Inventor, engineer, and entrepreneur Elon Musk, founder of a rocket firm and an electric car company, expressed his concerns regarding AI in an interview with the Guardian last year.
Mr. Musk said:
“I think we should be very careful about artificial intelligence. If I had to guess at what our biggest existential threat is, it’s probably that. So we need to be very careful. I’m increasingly inclined to think that there should be some regulatory oversight, maybe at the national and international level, just to make sure that we don’t do something very foolish.”
“With artificial intelligence we are summoning the demon. In all those stories where there’s the guy with the pentagram and the holy water, it’s like – yeah, he’s sure he can control the demon. Doesn’t work out.”
Prof. Marvin Minsky believed AI would be a wonderful thing for humankind.
AI funding patchy
Artificial Intelligence funding over the past few years has been patchy. Researchers partly blame publicly-voiced concerns by well known people including Hawking, Musk and also Microsoft founder Bill Gates for scaring off investors.
Professor Marvin Minsky, known as the ‘father of artificial intelligence’, who died earlier this month, was becoming increasingly frustrated by the shortage of both AI funding and researchers.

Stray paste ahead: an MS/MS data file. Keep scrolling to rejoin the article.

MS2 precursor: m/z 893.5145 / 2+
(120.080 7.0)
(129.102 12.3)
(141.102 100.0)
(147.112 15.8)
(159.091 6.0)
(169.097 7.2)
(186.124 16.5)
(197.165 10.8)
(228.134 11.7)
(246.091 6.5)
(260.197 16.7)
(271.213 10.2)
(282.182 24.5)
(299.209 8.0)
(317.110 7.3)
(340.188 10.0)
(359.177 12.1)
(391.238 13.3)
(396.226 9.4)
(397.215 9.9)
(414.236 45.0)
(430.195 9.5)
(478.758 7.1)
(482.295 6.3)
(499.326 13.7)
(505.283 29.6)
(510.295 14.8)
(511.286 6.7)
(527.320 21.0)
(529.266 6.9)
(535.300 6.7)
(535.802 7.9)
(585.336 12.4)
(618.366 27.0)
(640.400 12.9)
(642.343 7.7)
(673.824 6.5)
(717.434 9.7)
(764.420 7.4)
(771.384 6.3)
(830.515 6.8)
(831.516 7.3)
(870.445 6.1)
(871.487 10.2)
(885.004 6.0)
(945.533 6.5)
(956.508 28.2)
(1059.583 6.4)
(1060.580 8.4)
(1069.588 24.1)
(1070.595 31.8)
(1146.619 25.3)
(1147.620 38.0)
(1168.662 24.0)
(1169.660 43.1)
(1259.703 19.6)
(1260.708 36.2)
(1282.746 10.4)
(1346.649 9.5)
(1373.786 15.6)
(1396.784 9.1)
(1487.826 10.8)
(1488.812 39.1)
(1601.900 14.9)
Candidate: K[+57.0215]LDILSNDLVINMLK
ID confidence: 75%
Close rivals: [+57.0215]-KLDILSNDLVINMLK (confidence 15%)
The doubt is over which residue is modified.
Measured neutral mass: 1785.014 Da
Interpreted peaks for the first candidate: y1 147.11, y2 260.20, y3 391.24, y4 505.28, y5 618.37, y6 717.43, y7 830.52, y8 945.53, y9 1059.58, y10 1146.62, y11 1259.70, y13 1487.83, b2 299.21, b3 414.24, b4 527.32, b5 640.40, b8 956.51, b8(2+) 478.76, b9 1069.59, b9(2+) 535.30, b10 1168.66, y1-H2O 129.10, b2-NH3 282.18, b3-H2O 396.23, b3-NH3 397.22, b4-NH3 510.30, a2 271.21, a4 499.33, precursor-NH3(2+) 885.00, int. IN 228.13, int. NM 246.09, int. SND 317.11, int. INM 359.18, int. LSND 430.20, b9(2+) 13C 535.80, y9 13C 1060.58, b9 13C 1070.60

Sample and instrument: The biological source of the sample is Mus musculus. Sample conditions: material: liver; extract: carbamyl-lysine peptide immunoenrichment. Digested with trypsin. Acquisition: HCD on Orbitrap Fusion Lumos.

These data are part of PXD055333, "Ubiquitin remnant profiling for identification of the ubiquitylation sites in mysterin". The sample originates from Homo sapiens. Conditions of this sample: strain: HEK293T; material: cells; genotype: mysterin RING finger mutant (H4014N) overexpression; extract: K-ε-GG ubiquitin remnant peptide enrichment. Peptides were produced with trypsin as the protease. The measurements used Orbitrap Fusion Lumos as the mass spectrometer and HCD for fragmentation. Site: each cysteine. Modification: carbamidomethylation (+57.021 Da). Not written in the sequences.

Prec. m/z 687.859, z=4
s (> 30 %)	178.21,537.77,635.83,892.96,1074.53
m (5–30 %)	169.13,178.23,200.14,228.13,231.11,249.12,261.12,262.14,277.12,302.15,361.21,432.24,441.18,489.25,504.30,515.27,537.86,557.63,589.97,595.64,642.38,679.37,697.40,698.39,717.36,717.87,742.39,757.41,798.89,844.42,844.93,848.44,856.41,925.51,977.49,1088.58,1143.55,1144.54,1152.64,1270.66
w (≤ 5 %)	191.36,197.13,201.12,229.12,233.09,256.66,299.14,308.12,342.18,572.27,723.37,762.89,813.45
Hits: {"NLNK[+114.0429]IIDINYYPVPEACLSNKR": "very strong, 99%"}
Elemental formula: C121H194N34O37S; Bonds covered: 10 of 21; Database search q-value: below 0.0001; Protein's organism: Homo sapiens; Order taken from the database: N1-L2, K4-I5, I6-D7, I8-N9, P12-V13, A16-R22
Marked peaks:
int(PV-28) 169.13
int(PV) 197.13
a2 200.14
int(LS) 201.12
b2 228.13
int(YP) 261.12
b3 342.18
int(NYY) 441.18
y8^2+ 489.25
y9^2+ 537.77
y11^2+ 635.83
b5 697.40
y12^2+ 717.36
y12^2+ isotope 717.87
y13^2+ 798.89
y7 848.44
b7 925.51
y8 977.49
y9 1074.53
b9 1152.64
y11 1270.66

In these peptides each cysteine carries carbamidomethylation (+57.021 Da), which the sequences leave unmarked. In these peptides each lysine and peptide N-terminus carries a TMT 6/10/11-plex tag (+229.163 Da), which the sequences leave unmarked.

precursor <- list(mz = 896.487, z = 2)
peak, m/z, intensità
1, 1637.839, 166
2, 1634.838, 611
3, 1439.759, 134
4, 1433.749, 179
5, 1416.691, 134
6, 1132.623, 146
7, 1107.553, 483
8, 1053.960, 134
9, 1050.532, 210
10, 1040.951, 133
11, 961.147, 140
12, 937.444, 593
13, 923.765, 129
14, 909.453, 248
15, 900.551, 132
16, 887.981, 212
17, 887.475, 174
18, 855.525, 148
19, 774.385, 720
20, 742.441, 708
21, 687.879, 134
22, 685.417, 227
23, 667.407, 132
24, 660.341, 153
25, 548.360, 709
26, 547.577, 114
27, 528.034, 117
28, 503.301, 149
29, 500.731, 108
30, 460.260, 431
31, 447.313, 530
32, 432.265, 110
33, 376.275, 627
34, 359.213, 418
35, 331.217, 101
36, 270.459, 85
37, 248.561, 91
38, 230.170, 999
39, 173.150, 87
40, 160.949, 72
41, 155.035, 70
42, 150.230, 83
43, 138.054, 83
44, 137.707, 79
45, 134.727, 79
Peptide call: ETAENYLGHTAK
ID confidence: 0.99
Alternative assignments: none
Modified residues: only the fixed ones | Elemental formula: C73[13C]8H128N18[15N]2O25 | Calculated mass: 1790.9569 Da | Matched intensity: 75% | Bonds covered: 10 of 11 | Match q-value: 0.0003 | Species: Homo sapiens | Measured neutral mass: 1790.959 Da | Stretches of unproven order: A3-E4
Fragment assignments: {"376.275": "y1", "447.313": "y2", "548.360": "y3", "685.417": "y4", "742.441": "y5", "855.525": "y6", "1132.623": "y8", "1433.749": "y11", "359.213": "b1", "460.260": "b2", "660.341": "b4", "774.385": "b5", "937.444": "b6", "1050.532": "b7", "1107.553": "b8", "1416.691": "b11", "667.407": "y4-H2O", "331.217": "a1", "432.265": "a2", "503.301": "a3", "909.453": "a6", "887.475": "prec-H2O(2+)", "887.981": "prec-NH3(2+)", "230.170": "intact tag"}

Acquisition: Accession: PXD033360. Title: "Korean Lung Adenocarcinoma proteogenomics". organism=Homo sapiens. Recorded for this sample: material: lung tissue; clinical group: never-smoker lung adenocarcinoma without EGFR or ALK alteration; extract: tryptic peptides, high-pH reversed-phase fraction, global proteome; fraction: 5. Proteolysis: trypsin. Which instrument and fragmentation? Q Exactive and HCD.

Prof. Minsky was convinced that humans would one day develop machines as smart as humans. He thought AI would be a wonderful blessing for us all.
When asked when machines might become as intelligent as humans, Prof. Minsky replied:
“How long this takes will depend on how many people we have working on the right problems.”
Luddite of the year candidates
Stephen Hawking, Elon Musk and Bill Gates were nominated by ITIF (Information Technology & Innovation Foundation) for the embarrassing title of Luddite of the Year. The winner is the person deemed to have contributed the most towards killing the advance of new technology.
It is ironic, and perhaps slightly bizarre, that the three people at the cutting edge of science and technology, should be put forward as alleged killers of new tech by ITIF. They are not exactly technophobes.
Today, the word Luddite means a person who does not like scientific or technological progress. The Luddites were nineteenth century textile workers in Britain who protested against the use of new labour-saving devices that were coming onto the market.
According to an ITIF report, since the beginning of the nineteenth century, there has been widespread suspicion about evil machines in popular culture “and these claims continue to grip the popular imagination, in no small part because these apocalyptic ideas are widely represented in books, movies, and music.”
Reference: “Mastering the game of Go with deep neural networks and tree search,” Demis Hassabis, David Silver, Koray Kavukcuoglu, Aja Huang, Thore Graepel, Nal Kalchbrenner, Chris J. Maddison, Arthur Guez, John Nham, Laurent Sifre, Madeleine Leach, Dominik Grewe, Ilya Sutskever, George van den Driessche, Julian Schrittwieser, Ioannis Antonoglou, Marc Lanctot, Sander Dieleman, Timothy Lillicrap and Veda Panneershelvam. Nature 529, 484–489. 27 January 2016. DOI:10.1038/nature16961.
Nature Video – the computer that mastered GO